CSS - External, internal or inline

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CSS - External, internal or inline

You can basically have three alternatives when it comes to place your CSS code:

  • external file on your server or a remote server (.css)
  • internal - inside the head section
  • Inside the HTML tag or inline

CSS - External .css file

We will normally use external CSS files to enter our CSS code. It is the simplest method to maintain the code and edit only one file for changes to have effect site-wide. The only condition is that all HTML files have to include the css <link/> tag inside the head section.

HTML<head>
	.......
	<link rel="stylesheet" type="text/css" href="external_file.css" />
	.......
</head>

A CSS file can be writhed in any text editor like notepad, notepad++ sublime text etc. When you're done you will just have to save the file using the .css extension

Here we have a simple CSS code

CSSbody { background-image: url("img/image.png"); }
hr { color: #efefef;}
p { margin-left: 15px;}

Just a simple note here: do not place any space between the number and the measurement unit. Writing for example "margin-left: 15 px;" will just not work.

Internal CSS

The inline CSS code is the one that goes inside the head section of the HTML document. This is very useful when you want to give a specific page, his own custom style. The is no difference between the CSS code that you place inside an external file and the internal one. The only thing to remember is that you need to wrap it up inside the style tag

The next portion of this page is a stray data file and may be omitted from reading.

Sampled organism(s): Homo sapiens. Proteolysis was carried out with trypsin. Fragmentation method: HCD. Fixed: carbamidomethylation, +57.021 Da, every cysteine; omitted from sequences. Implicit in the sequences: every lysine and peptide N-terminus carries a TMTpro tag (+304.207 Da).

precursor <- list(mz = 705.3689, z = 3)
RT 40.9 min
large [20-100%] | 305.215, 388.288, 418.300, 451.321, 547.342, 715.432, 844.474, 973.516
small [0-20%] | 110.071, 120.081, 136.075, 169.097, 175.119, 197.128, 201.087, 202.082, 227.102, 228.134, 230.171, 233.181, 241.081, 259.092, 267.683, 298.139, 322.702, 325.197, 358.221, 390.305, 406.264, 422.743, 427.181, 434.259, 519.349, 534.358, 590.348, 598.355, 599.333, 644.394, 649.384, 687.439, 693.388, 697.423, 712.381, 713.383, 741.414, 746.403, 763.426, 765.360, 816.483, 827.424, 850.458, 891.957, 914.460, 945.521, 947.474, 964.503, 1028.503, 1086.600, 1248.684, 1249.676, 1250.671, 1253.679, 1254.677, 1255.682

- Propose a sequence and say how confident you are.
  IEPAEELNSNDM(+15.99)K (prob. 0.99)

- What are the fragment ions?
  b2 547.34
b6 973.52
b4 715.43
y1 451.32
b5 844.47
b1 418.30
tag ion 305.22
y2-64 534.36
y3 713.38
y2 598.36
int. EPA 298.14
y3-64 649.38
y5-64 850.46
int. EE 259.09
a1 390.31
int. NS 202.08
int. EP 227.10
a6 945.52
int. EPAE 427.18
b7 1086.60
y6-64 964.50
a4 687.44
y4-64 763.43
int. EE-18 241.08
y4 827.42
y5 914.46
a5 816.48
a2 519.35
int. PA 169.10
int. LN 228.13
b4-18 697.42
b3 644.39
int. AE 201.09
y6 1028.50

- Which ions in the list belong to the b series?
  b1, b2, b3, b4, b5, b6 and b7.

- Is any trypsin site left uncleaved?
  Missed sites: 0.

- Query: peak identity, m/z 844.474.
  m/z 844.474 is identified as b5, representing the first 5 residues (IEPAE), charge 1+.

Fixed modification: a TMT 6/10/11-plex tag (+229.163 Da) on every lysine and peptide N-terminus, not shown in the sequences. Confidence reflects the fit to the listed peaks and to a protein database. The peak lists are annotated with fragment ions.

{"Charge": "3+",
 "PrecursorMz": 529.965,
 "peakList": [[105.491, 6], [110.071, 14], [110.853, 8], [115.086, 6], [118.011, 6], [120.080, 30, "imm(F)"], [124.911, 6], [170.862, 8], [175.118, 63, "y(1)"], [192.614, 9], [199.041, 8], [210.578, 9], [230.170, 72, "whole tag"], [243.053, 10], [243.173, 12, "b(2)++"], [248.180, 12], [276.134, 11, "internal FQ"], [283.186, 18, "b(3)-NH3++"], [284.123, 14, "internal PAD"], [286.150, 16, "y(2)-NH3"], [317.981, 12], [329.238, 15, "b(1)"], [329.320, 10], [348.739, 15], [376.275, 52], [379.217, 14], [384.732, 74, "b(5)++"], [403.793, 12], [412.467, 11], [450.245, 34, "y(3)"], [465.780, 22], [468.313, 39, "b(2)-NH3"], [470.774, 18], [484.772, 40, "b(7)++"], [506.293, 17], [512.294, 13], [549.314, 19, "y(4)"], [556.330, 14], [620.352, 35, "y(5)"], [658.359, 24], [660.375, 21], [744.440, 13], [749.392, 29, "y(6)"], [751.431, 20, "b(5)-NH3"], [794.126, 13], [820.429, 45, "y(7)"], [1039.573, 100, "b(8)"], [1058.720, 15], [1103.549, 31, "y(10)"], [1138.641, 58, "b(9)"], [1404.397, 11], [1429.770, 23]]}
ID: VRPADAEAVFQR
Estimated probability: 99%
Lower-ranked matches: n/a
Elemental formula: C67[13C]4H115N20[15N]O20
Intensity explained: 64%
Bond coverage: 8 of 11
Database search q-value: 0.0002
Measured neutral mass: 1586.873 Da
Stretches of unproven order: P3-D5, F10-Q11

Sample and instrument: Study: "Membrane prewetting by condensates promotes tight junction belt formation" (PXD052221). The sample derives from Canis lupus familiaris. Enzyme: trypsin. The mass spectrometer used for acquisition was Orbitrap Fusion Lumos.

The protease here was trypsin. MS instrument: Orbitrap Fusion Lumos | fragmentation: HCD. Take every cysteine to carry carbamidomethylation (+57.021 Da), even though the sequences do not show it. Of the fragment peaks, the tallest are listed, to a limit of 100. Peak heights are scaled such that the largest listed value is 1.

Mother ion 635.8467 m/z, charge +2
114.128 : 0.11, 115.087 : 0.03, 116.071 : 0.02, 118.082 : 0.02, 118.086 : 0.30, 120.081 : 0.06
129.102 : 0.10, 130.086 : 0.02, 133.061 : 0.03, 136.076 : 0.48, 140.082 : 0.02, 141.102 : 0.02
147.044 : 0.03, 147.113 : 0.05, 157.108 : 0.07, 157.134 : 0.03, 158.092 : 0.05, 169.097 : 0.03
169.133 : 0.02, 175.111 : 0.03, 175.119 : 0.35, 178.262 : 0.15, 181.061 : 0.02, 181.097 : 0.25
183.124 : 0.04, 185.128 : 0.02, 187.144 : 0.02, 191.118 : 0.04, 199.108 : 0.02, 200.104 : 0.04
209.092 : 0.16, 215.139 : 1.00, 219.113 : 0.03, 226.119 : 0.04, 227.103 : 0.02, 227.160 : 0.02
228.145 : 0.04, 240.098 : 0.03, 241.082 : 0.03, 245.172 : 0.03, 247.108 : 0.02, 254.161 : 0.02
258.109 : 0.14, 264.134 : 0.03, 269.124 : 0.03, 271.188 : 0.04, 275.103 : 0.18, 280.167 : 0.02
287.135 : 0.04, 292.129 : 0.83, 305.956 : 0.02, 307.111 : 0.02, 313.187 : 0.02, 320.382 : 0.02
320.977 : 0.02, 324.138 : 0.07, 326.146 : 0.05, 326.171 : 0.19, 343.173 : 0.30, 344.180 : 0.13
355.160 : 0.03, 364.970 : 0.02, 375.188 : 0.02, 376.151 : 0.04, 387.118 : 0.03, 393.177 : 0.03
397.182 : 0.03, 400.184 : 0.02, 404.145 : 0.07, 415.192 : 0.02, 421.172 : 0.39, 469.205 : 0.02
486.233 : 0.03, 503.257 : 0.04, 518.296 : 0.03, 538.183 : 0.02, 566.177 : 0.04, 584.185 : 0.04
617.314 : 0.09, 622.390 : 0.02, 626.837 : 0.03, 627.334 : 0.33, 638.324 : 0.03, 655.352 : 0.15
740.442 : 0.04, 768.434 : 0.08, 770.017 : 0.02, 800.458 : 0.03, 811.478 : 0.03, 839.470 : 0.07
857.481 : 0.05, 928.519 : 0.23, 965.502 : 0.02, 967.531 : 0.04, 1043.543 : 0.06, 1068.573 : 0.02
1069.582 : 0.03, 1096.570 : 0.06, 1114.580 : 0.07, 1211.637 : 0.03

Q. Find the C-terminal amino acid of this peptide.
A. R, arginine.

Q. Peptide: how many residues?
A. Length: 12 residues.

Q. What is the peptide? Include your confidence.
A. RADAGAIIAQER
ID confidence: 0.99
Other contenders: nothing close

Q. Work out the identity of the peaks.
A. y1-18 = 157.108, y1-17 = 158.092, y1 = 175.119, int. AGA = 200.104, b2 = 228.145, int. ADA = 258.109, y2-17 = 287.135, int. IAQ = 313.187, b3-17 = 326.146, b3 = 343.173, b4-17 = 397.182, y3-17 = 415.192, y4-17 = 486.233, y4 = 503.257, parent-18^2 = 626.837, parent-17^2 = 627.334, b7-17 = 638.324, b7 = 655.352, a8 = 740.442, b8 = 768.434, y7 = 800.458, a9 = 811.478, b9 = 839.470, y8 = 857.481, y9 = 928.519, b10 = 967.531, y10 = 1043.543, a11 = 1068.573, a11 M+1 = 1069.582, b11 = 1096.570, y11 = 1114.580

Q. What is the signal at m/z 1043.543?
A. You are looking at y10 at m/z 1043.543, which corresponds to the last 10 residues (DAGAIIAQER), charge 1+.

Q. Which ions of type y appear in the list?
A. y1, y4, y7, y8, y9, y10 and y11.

HTML<head>
<style type="text/css">
	body { background-image: url("img/image.png"); }
	hr { color: #efefef; }
	p { margin-left:15px; }

</style>
</head>

As we previously mention, the css code must be placed inside the style tag that will have the type="text/css". All this will be inserted in the head section of our html file.

Inline CSS

Inline CSS is just a fancy word for placing CSS inside the HTML tag. Remember that using the inline CSS, we will be losing all advantages of centralizing all code in one place. On the other hand, there are also some advantages. But let's see how we use the inline CSS:

HTML<p style="text-align:right; color:green; font-family: 'times new roman'; margin-left:15px;">This is just a simple, inline formatted paragraph.</p>

Note:

As you can observe I used simple quotes to encapsulate the font name that is a 3 words name separated by space. This way I avoid breaking the double quotes CSS code encapsulation.

CSS code insertion priority when interpreting

Like we said we can use all three forms of adding CSS to our HTML file. But what about when we use all three of them? Which one will take effect in the end

The CSS priority when using all three forms of formatting will be as follows:

  1. inline CSS formatting (inside the html tag)
  2. internal CSS (inside the head section)
  3. external CSS (external css file)
  4. Default browser CSS (browser specific standards)

Conclusion:
The inline formatting will ovewrite all the other styles when used. Browser standards will be applied only when no other style is defined.

Exception:
Normally the <link> tag that loads the external css file is placed before the <style> tag. That is why we say that the internal css overwrites the external css. But when you include an external css after the style tag, they will be interpreted in the order that they are found by the browser and the last inserted will overwrite the first one. Take a look at the next example:

CSS<head>

	<style type="text/css">
		body { background-image: url("img/image.png"); }
		hr { color: #efefef;}
		p { margin-left: 15px;}
	</style>

	<!-- This css will overwrite any style insert before this line-->
	<link rel="stylesheet" type="text/css" href="external_file.css" />

</head>